Monday, April 28, 2008

Honor killing in Australia: "The decision to kill her was made by a council of male relatives"

"I haven't heard any statement from clergy in the region to say honour killing is wrong."

"Honour killing's Aussie link," by Sian Powell in The Australian (thanks to all who sent this in): MORTALLY wounded and bleeding profusely, Pela Atroshi covered her head with her hands, pleading "please don't shoot me, please don't shoot me". As her sister and her mother screamed, her uncle Rezkar Atroshi raised his gun and killed her. The family's honour had been cleansed.

Rezkar had already shot Pela twice in the back in the upstairs room. Helped downstairs by her mother and her younger sister, the 19-year-old Kurdish Swede was confronted by four resolute men - her father and his three brothers. The men pulled the women apart. Her youngest uncle then finished the job, shooting Pela in the head. The bullet went through one of her fingers and into her brain.

The decision to kill her was made by a council of male relatives, led by Pela's grandfather, Abdulmajid Atroshi - a Kurd who lived in Australia.

One of his sons, Shivan Atroshi, helped pull the women away from Pela so his younger brother could get a clean shot. Shivan, too, lived in Australia.

It is the first time an officially confirmed honour killing with a connection to Australia has ever publicly come to light, but it is likely there have been other Australian-connected honour crimes that have been kept hidden within the tight-lipped Australian Kurdish community. [...]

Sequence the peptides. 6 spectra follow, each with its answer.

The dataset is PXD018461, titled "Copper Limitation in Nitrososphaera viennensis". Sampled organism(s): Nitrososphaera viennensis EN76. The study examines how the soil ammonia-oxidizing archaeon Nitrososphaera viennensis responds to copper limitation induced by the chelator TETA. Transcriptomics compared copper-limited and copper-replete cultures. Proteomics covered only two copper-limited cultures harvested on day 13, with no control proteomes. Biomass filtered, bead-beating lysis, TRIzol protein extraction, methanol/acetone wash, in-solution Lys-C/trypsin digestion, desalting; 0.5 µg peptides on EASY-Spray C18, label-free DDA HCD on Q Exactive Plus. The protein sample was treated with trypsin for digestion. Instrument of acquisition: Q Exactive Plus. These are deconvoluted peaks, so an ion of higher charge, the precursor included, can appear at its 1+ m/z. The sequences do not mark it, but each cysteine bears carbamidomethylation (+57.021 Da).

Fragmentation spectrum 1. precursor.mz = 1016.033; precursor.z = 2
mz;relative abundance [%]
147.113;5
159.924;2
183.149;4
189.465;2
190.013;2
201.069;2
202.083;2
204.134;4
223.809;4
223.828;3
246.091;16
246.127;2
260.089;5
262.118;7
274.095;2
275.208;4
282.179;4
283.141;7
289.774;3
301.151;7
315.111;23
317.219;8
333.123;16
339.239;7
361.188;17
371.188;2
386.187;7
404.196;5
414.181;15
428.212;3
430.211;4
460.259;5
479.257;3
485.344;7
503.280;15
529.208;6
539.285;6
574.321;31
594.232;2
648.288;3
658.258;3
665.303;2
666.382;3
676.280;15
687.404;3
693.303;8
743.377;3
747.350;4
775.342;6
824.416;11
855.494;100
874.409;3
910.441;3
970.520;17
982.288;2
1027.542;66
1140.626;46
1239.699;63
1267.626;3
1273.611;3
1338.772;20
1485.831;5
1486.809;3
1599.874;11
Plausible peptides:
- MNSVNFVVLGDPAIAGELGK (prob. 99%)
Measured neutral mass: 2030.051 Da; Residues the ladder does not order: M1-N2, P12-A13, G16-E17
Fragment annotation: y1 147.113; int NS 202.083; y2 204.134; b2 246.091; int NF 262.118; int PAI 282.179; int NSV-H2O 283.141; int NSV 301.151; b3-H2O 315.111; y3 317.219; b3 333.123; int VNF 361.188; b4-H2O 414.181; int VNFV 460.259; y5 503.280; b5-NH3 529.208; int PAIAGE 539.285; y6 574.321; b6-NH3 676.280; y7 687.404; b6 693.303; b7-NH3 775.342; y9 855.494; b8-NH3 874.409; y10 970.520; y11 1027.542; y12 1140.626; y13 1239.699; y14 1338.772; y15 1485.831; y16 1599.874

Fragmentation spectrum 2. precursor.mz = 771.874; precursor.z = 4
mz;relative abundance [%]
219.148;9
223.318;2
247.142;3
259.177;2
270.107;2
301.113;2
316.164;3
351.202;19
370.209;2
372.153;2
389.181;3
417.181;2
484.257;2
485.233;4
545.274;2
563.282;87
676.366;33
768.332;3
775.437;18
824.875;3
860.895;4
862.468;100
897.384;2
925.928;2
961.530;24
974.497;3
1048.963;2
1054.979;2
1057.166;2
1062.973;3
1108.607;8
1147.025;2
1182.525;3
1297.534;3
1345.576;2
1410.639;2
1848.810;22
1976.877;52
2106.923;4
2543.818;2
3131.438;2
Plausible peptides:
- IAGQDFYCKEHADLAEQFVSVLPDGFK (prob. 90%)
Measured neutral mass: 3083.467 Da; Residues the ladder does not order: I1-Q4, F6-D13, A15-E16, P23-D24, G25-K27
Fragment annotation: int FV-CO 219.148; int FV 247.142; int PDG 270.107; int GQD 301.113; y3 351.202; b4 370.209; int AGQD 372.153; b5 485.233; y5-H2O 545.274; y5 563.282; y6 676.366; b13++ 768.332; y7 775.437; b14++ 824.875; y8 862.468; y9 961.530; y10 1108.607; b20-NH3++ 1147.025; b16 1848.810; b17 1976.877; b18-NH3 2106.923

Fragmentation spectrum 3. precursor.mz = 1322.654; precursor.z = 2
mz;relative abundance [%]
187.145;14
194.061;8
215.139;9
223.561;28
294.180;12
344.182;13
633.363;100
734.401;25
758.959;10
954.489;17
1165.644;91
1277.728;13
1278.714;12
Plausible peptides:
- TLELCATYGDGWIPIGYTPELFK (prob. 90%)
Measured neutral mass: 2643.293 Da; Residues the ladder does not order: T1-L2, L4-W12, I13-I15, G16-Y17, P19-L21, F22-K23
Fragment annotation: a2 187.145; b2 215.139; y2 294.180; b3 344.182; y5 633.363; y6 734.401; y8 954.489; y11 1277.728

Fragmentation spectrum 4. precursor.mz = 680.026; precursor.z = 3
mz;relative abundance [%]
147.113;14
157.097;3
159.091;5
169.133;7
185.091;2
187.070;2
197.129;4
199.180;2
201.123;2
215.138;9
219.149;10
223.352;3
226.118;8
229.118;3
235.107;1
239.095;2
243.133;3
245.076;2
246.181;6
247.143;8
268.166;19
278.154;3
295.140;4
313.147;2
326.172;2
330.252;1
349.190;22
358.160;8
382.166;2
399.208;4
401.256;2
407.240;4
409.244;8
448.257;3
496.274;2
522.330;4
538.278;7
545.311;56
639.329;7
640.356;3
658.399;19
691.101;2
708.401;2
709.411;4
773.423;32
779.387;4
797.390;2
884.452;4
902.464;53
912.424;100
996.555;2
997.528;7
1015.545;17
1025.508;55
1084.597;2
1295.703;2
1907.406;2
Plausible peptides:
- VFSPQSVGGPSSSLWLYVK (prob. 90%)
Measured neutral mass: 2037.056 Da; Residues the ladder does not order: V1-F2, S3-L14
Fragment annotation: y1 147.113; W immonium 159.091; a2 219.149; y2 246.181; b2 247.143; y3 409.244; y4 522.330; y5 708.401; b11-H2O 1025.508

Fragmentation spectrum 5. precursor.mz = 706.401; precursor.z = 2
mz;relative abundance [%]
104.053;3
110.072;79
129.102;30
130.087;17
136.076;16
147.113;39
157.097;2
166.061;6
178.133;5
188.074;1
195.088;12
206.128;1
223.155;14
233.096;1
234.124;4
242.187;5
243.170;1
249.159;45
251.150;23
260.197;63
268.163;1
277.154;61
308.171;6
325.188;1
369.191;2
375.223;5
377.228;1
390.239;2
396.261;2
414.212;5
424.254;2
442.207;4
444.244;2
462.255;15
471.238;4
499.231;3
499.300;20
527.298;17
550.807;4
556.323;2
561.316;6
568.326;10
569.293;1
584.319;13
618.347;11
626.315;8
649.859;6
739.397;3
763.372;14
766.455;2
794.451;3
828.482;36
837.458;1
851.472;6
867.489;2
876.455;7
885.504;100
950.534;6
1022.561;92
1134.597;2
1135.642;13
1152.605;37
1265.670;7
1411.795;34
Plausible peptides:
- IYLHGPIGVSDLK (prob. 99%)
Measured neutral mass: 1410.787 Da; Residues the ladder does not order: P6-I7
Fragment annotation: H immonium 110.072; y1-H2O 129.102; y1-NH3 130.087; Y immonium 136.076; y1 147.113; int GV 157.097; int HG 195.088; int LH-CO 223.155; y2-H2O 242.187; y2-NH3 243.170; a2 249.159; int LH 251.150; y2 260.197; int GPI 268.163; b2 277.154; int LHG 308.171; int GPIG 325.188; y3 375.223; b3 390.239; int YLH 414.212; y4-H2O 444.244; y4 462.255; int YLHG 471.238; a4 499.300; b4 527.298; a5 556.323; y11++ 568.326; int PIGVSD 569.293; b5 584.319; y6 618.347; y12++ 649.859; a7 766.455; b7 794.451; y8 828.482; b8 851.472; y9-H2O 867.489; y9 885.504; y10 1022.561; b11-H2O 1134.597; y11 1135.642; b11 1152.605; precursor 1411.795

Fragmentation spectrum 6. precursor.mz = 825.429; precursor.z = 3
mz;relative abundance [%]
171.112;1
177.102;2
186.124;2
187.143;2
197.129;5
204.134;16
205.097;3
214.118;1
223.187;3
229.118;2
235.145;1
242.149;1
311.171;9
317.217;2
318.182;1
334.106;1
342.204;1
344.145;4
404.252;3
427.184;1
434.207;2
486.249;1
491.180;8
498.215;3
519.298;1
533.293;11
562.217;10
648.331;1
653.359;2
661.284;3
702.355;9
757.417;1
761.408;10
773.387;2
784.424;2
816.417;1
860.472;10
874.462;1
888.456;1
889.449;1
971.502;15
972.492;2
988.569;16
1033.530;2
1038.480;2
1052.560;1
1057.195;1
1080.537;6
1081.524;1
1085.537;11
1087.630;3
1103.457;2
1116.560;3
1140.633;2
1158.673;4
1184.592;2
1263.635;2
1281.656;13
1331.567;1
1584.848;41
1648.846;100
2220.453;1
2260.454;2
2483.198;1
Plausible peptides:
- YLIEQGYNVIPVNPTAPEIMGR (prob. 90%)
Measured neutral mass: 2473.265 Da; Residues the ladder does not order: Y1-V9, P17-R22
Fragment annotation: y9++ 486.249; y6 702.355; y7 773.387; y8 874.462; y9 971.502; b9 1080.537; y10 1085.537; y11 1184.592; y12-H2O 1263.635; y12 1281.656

In Australia, Muhammad Kamal, a lecturer in philosophy at Melbourne University, remembers Pela's grandfather, Abdulmajid Atroshi - the patriarch.

In the early 1990s, Dr Kamal had been broadcasting a Kurdish program on SBS radio, and Atroshi was behind a campaign to have the program taken off air because he believed it was preaching immorality.

"He was a practising Muslim and a tribal man," Dr Kamal said, adding that religious leaders in Kurdistan never condemned honour crimes because they believed it was an essential bulwark against immorality. "I haven't heard any statement from clergy in the region to say honour killing is wrong," he said....


Anonymous said...

Here are a couple ideas:

1. Why don't we start economically boycotting countries that continue to treat their women like this and the companies that do business with them? We could do for women what the boycott of South Africa did for blacks when they were living under apartheid.

2. Why don't we write to our representatives and leaders and demand that they withhold some meaningful portion of our aid to these countries unless and until they materially, measurably, sustainably improve their human rights track records?

Ellen R. Sheeley, Author
"Reclaiming Honor in Jordan"

GS Don Morris, Ph.D./Chana Givon said...

Thank you for your comments. You are correct-today, the EU has finally had the courage to step up re: Iran-much more needs to be done. I co-direct a group called "writing the wrongs" and we do exactly what you suggest-join us-we need letters, faxes, demonstrations, political pressure and more-all the best, doc